HMIP Inspection of HMP Bure

The prison was subjected to an inspection in March 2021. In their report the inspectors said:

“This report presents the findings from our scrutiny visit to HMP Bure to report on the conditions and treatment of prisoners during the COVID-19 pandemic. Situated on the former RAF Coltishall base in Norfolk and opened in 2009, HMP Bure is a category C training prison and a national resource for around 600 prisoners convicted of   sexual offences. At the time of our visit, about three-quarters of the population had been assessed as presenting a high risk of harm and nearly all were serving long sentences of four years or more. More than half the prisoners were aged over 50 and a third were considered clinically vulnerable to COVID-19.

The prison was well led and attention to COVID-19-safe procedures was particularly impressive. Shielding and quarantine arrangements had been applied rigorously to minimise the spread of the virus. The potentially more serious consequences for an older and,  in many cases, frailer population had been avoided during a recent COVID-19 outbreak. Although one prisoner had died of a COVID-19-related illness, there had been no confirmed cases on the residential unit where the most clinically vulnerable and many shielding prisoners were located. Communal areas were kept very clean and face masks were worn by staff and prisoners alike. Staff uptake of regular COVID-19 testing was high and the prison operated its own robust internal ‘test and trace’ system to help contain the virus. At the time of our visit, more than 40% of prisoners had received their first vaccination and almost all of who had been offered the vaccine had taken it. Health care provision was also good.

Prison leaders had taken swift action to limit access to the regime at times of increased risk of COVID-19, but had also acted quickly to ease restrictions when possible. As one of the first prisons to have a recovery plan approved by HM Prison and Probation Service   following the most recent national lockdown, the prison had progressed to ‘regime stage 3’ during the week of our visit. Group worship, indoor gym, workshops and classrooms were in the process of reopening. However, plans were still in preparation for increasing the time unlocked on the residential units and for outside exercise. The amount of time unlocked for most prisoners remained limited to less than two hours a day, which included 45 minutes’  access to the exercise yard. Without in-cell telephony, there was not enough time or privacy for calls, which were limited to only five minutes, on the communal telephones.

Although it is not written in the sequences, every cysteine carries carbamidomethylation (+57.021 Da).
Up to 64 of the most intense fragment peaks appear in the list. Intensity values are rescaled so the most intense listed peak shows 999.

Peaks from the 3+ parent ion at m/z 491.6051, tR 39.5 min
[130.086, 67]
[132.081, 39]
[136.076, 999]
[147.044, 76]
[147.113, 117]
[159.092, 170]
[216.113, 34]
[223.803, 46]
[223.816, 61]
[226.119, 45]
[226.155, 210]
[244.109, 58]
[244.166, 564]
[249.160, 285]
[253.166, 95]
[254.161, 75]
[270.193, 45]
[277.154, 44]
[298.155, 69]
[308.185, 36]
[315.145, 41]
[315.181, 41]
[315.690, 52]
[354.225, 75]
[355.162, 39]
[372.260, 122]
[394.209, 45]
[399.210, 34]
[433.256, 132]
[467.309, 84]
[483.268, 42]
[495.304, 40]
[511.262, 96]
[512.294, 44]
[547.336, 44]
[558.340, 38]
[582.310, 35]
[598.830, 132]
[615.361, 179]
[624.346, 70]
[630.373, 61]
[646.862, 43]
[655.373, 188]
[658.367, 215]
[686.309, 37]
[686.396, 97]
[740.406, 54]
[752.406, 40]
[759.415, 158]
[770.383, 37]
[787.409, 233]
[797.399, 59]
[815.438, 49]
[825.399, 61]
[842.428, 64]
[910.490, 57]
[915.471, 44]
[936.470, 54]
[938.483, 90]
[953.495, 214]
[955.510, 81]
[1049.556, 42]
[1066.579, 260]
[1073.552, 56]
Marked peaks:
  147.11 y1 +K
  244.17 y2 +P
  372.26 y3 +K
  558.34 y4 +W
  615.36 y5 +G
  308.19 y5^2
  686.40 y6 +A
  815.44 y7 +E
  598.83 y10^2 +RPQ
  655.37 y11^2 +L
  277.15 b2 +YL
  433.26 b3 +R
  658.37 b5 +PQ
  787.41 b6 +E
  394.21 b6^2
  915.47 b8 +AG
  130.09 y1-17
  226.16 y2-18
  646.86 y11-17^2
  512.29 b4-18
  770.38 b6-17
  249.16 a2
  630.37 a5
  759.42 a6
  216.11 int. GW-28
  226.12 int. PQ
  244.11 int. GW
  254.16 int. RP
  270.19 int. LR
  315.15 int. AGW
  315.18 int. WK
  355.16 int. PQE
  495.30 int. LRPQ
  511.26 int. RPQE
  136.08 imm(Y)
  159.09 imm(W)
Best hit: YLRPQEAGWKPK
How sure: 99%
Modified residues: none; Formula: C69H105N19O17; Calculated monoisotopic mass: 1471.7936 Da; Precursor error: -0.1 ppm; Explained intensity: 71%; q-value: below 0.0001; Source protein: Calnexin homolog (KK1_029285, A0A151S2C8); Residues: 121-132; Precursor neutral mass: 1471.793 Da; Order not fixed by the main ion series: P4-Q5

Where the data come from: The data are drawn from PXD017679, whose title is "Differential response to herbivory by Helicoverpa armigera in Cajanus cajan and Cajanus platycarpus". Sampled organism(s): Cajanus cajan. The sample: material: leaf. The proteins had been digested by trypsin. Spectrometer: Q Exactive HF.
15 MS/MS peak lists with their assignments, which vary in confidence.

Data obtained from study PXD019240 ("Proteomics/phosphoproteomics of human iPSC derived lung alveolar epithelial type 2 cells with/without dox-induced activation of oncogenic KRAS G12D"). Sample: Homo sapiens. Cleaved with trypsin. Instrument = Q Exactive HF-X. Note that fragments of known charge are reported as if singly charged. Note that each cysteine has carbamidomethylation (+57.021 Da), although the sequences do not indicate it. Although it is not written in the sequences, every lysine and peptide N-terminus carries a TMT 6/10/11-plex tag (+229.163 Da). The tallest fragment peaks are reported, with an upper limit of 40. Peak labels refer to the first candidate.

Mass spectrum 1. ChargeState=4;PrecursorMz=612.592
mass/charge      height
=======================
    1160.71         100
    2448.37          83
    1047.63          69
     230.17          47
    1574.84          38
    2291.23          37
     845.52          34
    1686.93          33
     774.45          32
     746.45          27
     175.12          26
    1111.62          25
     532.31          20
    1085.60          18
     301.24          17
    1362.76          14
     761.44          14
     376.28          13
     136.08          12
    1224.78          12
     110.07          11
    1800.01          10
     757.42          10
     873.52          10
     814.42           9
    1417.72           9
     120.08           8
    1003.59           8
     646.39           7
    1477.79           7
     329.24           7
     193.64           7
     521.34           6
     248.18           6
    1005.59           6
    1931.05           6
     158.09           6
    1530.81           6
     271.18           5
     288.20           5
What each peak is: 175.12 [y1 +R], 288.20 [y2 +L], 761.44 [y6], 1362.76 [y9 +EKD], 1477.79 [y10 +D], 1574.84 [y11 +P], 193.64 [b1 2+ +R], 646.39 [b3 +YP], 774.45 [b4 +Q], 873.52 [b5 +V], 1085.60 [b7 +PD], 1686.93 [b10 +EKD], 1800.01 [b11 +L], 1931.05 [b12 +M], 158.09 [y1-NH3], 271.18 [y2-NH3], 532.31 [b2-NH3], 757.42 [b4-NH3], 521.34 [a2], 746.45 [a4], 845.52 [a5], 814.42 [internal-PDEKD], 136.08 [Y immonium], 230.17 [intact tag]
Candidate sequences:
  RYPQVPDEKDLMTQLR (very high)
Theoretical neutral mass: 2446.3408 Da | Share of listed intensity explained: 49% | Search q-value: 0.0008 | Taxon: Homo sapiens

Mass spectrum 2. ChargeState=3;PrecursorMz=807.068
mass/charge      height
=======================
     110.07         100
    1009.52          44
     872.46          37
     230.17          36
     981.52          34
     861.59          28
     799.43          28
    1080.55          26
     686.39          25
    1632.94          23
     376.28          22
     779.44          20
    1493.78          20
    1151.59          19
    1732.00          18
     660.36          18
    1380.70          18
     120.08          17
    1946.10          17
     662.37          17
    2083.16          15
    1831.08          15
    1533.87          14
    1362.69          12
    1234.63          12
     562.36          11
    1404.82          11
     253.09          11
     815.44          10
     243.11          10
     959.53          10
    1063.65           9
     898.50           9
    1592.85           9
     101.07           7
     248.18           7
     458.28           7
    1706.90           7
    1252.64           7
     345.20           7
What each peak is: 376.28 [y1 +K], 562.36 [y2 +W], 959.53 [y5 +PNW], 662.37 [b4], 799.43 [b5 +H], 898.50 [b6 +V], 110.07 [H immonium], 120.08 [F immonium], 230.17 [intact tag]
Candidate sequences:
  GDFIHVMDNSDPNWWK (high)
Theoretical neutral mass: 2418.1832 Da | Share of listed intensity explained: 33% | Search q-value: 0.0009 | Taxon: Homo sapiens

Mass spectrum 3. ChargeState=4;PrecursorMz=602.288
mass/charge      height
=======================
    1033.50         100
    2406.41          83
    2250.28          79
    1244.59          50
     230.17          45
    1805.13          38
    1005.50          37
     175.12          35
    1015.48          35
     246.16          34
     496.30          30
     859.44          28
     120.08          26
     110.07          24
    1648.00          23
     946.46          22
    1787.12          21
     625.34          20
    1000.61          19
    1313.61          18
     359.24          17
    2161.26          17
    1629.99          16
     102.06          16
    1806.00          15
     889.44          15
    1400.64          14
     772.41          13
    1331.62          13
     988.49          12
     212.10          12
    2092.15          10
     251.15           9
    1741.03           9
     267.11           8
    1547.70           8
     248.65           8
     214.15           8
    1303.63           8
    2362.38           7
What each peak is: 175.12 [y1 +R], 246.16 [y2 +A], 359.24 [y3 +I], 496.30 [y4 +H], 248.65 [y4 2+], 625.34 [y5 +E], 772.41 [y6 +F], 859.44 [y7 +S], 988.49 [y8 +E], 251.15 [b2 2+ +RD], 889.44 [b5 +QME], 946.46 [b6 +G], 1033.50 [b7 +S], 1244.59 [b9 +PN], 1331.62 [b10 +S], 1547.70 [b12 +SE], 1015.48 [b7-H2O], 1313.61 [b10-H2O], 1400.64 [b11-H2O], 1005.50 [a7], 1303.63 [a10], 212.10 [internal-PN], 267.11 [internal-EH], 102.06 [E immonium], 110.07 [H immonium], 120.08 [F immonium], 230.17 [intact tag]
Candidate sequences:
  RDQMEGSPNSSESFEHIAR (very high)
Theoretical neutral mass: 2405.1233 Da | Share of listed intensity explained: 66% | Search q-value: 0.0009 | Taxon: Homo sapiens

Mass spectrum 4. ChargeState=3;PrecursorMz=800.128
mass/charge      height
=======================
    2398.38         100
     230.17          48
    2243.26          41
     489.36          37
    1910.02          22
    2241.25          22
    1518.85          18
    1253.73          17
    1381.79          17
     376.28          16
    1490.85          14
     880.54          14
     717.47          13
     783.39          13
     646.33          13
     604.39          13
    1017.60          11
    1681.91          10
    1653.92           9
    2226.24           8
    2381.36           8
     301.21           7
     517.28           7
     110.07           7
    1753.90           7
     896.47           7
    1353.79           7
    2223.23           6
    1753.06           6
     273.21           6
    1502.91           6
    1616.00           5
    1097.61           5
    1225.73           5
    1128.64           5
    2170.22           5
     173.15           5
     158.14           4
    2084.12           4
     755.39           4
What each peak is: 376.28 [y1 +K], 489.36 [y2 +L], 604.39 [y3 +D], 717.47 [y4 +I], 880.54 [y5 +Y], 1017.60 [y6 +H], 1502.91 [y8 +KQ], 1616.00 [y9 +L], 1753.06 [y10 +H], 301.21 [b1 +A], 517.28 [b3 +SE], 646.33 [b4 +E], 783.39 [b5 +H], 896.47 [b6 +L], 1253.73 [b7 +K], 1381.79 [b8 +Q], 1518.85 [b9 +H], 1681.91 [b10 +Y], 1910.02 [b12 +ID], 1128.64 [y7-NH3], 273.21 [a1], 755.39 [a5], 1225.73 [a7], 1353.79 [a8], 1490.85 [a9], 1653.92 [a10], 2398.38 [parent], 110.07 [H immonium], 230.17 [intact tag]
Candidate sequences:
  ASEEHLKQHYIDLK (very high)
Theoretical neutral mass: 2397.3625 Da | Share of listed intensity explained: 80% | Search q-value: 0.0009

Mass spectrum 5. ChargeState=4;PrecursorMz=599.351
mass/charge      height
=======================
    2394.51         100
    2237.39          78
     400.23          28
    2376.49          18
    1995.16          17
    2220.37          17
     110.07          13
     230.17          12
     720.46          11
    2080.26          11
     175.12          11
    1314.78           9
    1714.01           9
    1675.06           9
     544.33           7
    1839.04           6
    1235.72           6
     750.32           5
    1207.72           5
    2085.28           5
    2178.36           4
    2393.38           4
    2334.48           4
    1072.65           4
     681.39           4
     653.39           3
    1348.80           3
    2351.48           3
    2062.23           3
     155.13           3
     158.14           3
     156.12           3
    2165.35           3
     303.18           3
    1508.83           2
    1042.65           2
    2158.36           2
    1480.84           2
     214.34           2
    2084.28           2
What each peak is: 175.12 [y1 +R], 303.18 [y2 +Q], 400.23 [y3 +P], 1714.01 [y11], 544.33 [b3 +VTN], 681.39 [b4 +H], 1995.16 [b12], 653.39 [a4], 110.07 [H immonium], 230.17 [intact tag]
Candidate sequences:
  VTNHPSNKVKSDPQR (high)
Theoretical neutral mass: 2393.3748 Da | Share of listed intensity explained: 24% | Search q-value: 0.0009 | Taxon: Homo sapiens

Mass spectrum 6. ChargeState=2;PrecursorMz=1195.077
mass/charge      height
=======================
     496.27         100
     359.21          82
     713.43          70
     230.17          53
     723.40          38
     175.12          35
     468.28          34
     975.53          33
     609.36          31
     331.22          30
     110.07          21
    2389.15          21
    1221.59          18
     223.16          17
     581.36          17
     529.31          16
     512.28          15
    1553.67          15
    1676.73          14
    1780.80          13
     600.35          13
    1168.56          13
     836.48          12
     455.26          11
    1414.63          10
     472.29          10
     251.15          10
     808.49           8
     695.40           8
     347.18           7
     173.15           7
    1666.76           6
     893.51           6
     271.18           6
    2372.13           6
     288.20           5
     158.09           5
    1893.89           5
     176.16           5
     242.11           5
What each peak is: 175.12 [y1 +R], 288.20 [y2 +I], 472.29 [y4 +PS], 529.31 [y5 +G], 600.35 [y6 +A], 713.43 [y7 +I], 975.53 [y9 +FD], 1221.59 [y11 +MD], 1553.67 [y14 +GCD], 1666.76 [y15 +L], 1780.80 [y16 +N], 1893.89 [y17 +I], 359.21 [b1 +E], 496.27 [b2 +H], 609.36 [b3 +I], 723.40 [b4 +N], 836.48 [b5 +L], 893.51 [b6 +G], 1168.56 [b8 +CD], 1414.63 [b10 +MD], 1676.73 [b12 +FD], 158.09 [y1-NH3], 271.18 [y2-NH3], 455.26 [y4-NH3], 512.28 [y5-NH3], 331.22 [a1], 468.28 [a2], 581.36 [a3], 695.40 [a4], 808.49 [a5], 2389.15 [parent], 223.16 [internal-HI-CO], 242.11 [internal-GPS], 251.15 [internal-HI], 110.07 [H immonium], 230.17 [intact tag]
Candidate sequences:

The prison was calm and well ordered,  with low levels of violence and use of force,  and a very sparing use of disciplinary measures during the period of restrictions. The segregation unit had been shut for the past three months. Staff-prisoner relationships were a strength, with 91% of prisoners in our survey saying that staff treated them with respect. Most also said that they had a staff member to turn to if they had a problem and we observed supportive and helpful interactions. This caring ethos was also evident in the additional support given to the most vulnerable during the pandemic, although we found some weaknesses in assessment, care in custody and teamwork (ACCT) case management. Levels of self-harm had reduced in the past 12 months, but the rate was still higher than at some similar prisons and we found examples of serious self-harm among the population. There had been two self-inflicted deaths during the pandemic. The demand for Listeners (prisoners trained by the Samaritans to provide confidential emotional support to fellow prisoners) was very high.

Only around a fifth of prisoners had accessed any form of in-cell education and only a small proportion had remained in their work roles during the pandemic. More positively, some offending behaviour programme work had continued. However, the need to adapt delivery for one-to-one sessions or small groups had delayed completion rates and,  ultimately, progression for some prisoners, which was an understandable source of frustration.

We found public protection procedures to be reasonable, although a lack of communication from community offender managers had had an impact on the timeliness of some risk management and release planning arrangements. Unlike at our 2017 inspection, dedicated resettlement resources were now available. However, the community rehabilitation company providing the ‘through-the-gate’ support had withdrawn all face-to-face contact with prisoners at the start of the pandemic until the week of our visit.

In conclusion, the prison had managed well in protecting its frail and older population from the virus. The committed and caring leadership and staff group had maintained a safe, decent and very respectful prison despite the challenges of the pandemic. With national approval to move forward with its plan for recovery, the prison is in a strong position now to increase time unlocked and give much needed access to more purposeful activity.

Charlie Taylor
HM Chief Inspector of Prisons
April 2021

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